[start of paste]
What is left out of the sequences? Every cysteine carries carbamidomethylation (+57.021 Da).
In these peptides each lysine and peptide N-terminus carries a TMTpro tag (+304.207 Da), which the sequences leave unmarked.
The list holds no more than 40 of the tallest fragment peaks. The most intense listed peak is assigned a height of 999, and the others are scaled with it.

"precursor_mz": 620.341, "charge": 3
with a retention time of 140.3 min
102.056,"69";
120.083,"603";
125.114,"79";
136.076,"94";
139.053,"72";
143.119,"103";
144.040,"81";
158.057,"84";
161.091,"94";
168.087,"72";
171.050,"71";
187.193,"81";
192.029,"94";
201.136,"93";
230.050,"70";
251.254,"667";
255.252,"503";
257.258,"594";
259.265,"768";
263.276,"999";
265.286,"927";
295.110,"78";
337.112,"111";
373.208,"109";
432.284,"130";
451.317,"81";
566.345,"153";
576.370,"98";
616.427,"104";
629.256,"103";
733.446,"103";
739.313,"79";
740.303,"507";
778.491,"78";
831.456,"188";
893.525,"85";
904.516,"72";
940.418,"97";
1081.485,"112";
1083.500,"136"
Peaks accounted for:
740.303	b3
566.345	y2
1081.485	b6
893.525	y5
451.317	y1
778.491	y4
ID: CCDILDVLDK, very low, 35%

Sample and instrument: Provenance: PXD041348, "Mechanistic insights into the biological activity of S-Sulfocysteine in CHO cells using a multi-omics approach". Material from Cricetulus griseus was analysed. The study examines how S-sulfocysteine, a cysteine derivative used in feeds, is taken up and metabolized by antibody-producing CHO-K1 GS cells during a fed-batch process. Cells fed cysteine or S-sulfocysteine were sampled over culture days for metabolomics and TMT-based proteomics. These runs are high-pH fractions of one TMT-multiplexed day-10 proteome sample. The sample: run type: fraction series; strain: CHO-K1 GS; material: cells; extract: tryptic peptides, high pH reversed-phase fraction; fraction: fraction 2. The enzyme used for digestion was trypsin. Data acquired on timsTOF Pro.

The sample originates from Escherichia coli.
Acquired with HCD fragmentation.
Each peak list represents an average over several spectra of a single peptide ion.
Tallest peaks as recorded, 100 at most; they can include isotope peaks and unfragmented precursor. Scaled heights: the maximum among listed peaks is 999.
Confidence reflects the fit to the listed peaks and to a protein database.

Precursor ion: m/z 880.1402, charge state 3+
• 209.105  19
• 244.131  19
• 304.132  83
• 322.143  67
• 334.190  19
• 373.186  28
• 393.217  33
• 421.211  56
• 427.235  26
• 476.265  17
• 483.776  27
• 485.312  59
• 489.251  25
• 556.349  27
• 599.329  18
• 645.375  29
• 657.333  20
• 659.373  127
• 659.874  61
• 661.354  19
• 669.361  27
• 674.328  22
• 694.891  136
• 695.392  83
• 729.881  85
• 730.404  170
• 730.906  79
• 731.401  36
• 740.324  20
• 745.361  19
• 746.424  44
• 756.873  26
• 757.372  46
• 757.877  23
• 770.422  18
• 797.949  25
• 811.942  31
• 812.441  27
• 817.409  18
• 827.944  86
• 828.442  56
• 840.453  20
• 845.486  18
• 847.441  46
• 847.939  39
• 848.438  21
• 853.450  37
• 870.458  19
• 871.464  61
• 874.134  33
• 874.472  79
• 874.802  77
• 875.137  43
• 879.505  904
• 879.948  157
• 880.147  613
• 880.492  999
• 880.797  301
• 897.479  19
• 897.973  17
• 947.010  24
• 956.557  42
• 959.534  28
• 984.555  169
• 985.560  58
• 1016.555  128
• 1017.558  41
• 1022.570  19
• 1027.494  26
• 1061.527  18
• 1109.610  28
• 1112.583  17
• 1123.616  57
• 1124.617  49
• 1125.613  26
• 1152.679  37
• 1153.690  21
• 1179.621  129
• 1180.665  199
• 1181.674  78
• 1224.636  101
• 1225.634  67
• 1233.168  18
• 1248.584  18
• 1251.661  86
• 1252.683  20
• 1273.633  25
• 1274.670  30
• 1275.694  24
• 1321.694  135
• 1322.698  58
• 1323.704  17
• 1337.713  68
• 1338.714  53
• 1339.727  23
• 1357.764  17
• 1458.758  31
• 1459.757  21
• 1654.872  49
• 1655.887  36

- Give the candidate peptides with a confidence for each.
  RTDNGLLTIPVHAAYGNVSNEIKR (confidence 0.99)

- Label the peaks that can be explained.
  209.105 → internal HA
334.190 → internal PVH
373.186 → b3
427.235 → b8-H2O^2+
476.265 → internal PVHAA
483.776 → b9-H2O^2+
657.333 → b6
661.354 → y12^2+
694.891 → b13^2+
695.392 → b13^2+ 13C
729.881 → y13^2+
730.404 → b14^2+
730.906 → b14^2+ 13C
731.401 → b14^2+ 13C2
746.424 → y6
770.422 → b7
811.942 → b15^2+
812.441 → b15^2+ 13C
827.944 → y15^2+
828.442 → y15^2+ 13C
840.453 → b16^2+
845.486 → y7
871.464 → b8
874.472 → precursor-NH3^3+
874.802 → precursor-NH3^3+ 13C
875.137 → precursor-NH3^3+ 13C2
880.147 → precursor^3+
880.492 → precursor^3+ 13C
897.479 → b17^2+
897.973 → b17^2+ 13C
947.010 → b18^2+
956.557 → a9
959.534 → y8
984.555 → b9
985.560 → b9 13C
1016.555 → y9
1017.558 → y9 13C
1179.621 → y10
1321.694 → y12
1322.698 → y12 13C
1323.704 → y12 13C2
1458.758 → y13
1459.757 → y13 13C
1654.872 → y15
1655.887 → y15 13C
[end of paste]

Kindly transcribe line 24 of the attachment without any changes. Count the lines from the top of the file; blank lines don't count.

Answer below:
259.265,"768";